I told him I understood, that I felt it was disrespectful to assume things about people’s names, and I especially disliked hearing teachers use the generic, “Buddy”. I’d remember to call him William. A good name, same name as my grandfather and my uncle. Then I went away.
The next time I subbed there, he was at his screen still. I said hello and went to work with the other student on math. I asked the other para-ed what might the other boy, the one not a mere nickname, be expected to be working on, though the plan set as a reasonable expectation that he would watch videos or play games and not give anyone any trouble. She hunted up his binder and some astronomy (astronomy??) work, and said I might give him a heads up that in five minutes we would do some astronomy. “Make sure you give him a heads up,” she advised.
So I went over, showed him what we’d found and as sweetly as I could, asked if he’d be willing to try doing some astronomy. He said no. “But you’re here to do some academic work so let’s just try this out, or else why are you here?”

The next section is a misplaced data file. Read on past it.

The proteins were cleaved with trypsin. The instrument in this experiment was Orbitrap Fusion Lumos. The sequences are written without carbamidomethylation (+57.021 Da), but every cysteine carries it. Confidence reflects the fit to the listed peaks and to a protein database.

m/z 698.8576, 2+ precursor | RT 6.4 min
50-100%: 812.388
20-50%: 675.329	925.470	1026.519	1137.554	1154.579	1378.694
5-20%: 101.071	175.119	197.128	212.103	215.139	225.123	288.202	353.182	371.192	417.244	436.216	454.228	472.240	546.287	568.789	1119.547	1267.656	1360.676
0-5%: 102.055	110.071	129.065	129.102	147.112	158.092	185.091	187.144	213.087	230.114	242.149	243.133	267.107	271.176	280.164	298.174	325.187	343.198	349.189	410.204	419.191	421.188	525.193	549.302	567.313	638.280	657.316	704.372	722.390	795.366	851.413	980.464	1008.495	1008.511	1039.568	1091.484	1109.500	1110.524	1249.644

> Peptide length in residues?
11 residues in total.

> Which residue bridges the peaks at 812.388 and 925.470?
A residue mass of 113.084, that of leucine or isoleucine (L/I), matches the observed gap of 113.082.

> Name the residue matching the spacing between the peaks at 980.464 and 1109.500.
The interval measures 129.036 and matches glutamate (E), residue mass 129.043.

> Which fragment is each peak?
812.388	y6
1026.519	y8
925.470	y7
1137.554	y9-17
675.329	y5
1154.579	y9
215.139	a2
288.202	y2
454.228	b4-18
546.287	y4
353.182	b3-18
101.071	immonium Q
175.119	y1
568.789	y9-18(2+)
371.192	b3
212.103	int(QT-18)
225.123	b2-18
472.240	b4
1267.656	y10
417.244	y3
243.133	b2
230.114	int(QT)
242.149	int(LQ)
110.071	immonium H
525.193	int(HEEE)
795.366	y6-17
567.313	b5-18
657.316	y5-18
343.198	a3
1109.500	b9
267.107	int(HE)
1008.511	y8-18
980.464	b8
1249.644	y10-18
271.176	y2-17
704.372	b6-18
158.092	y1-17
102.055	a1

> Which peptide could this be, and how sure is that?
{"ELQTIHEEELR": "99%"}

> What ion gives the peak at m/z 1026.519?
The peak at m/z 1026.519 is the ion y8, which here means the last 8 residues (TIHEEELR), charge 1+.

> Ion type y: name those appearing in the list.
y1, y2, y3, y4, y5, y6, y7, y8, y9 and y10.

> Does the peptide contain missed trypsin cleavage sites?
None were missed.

“I’m only here because my officer says I have to be.”
“Please? Just for five minutes, and if you hate it, you can do what you wanted.”
And he says, “I’ll consider it,” and turns away again. The para-ed raises her eyebrows.
Then she pulls out Fargo, a game with a math component, to play with the other student, a tall, lanky white senior with a serious manner, yet somewhat childlike. Proud of his math abilities, and willing to do a little beyond the daily assignment. I invite the first student, say please, and he joins us. The para-ed raises her eyebrows again.
We had a fine game, the boy with the name teasing and gloating and boasting, and making considered and careful plays, and coming in third. The astronomy to wait, but this fellow has given something significant in accepting the invitation to play, something the other para-ed, when he got back, said is unusual.
Was it because he was asked, and not “expected”? Was it something to do with his name?
Another story is from years back, just after I’d started at a new grad school, taking a few classes part time. I met a Chinese woman while we were washing hands in the ladies room ans we told each other our names. I repeated hers to check my pronunciation, and and as soon as she had gone away, wrote it down phonetically. I knew my weakness at remembering names, even ones like Steve and Barb, and I didn’t want her to think I’d forgotten her, next time I saw her.